OKLAHOMA CITY — Plumbing company owner Markwayne Mullin holds a significant financial advantage over his opponents in the race for the open 2nd Congressional District seat, fueled largely by personal loans to his campaign, according to new fundraising reports.
The latest campaign reports filed this week with the Federal Election Commission show Mullin topped $869,000 in total receipts through the end of June and has more than $150,000 in cash on hand. Mullin, the owner and CEO of Mullin Plumbing, has given his campaign a boost with more than $255,000 in personal loans to his campaign.
“We’re not taking anything for granted,” said Mullin’s campaign manager Tim Ross. “Money is just one benchmark for how a campaign is going, but we think all the benchmarks are pointing in our direction.”
The political newcomer topped the field in a six-way Republican primary on June 26 with 42 percent of the vote, but three-term state Rep. George Faught of Muskogee finished second with 23 percent, forcing an Aug. 28 runoff for the nomination.
Faught has raised more than $417,000 and had a little more than $30,000 on hand at the end of June, FEC reports show.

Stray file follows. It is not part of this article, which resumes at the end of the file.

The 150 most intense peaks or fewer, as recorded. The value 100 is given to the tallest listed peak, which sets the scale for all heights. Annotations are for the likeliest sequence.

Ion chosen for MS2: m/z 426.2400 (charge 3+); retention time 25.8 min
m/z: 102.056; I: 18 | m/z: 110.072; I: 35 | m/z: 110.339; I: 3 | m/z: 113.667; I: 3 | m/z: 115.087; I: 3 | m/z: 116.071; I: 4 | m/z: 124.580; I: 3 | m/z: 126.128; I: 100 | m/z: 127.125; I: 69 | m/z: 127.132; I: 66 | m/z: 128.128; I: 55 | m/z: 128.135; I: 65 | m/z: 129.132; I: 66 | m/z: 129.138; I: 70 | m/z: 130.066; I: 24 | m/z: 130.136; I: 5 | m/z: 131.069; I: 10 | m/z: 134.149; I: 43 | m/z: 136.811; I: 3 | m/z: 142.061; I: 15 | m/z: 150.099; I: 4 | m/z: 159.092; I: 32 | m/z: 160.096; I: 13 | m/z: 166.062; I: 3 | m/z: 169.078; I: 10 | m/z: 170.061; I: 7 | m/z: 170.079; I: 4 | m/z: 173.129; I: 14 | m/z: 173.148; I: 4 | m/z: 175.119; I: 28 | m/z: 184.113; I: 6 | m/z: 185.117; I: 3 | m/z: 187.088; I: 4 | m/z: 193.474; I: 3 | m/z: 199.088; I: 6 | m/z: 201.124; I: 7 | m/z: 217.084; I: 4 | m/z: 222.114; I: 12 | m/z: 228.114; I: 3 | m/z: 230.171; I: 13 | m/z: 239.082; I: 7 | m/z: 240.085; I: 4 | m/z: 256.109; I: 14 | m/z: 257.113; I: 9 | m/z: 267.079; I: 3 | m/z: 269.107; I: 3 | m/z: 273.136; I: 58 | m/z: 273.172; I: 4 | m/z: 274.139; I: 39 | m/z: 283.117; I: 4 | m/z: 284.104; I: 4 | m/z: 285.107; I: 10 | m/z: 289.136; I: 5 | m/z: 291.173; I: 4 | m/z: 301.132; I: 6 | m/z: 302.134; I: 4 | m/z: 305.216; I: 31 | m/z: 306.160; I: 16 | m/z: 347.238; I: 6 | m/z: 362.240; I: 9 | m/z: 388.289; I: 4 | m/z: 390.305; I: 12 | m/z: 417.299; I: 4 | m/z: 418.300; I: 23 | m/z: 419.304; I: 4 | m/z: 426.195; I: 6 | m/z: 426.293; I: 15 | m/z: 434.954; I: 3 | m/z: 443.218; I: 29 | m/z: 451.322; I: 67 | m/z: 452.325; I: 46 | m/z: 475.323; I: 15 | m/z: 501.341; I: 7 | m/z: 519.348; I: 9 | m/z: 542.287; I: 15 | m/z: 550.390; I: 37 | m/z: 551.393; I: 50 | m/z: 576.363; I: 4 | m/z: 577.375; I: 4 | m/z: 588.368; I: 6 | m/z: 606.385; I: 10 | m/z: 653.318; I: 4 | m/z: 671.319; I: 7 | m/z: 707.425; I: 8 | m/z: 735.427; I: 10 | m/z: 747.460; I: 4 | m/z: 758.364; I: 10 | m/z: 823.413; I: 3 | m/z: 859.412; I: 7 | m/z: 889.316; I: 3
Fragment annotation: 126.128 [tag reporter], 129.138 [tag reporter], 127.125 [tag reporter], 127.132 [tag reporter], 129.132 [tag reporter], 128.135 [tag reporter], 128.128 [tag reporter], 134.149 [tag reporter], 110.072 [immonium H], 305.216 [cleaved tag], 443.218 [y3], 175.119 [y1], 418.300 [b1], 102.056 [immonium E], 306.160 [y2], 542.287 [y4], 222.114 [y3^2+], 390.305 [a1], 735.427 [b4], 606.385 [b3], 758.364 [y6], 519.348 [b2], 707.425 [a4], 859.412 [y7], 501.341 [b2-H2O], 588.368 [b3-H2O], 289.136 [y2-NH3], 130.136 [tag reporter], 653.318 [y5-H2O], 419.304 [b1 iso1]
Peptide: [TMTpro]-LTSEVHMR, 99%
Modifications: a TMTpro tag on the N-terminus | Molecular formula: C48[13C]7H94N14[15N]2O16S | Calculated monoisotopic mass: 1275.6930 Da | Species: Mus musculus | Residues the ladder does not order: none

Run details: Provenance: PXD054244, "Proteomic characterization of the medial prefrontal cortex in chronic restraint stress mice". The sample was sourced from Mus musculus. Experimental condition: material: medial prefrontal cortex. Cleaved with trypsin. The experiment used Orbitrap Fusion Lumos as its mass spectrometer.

Faught’s campaign manager Elisha Krauss acknowledged Mullin’s money edge, but said she is confident the campaign can raise enough to compete in the primary runoff and reach voters through television and radio advertising.
“(Mullin’s) donations do not equal votes,” she said. “He outspent us in the primary, and we were able to make it into a runoff.”
The two Democrats in the race also are headed to a runoff, with longtime state and federal prosecutor Rob Wallace earning 46 percent of the vote in a three-way Democratic primary. He will face Wayne Herriman, the owner of a Muskogee-based seed company, who finished with 42 percent.
Wallace raised more than $530,000 through June and ended the period with a little more than $50,000 in cash on hand. Herriman loaned his campaign $220,000, bringing his total receipts to more than $337,000, FEC reports show. Herriman ended the reporting period with a little more than $8,000 in his campaign coffers.
The winners of the Aug. 28 primaries will face independent Michael Fulks of Heavener in the November general election. Fulks did not report raising or spending enough to meet the $5,000 threshold that requires a filing with the FEC.
All the candidates are seeking to replace current Democratic U.S. Rep. Dan Boren, who announced last year that he would not seek a fifth term to the district that covers 26 counties in eastern Oklahoma and stretches from the Kansas border in the northeast to the Red River border with Texas.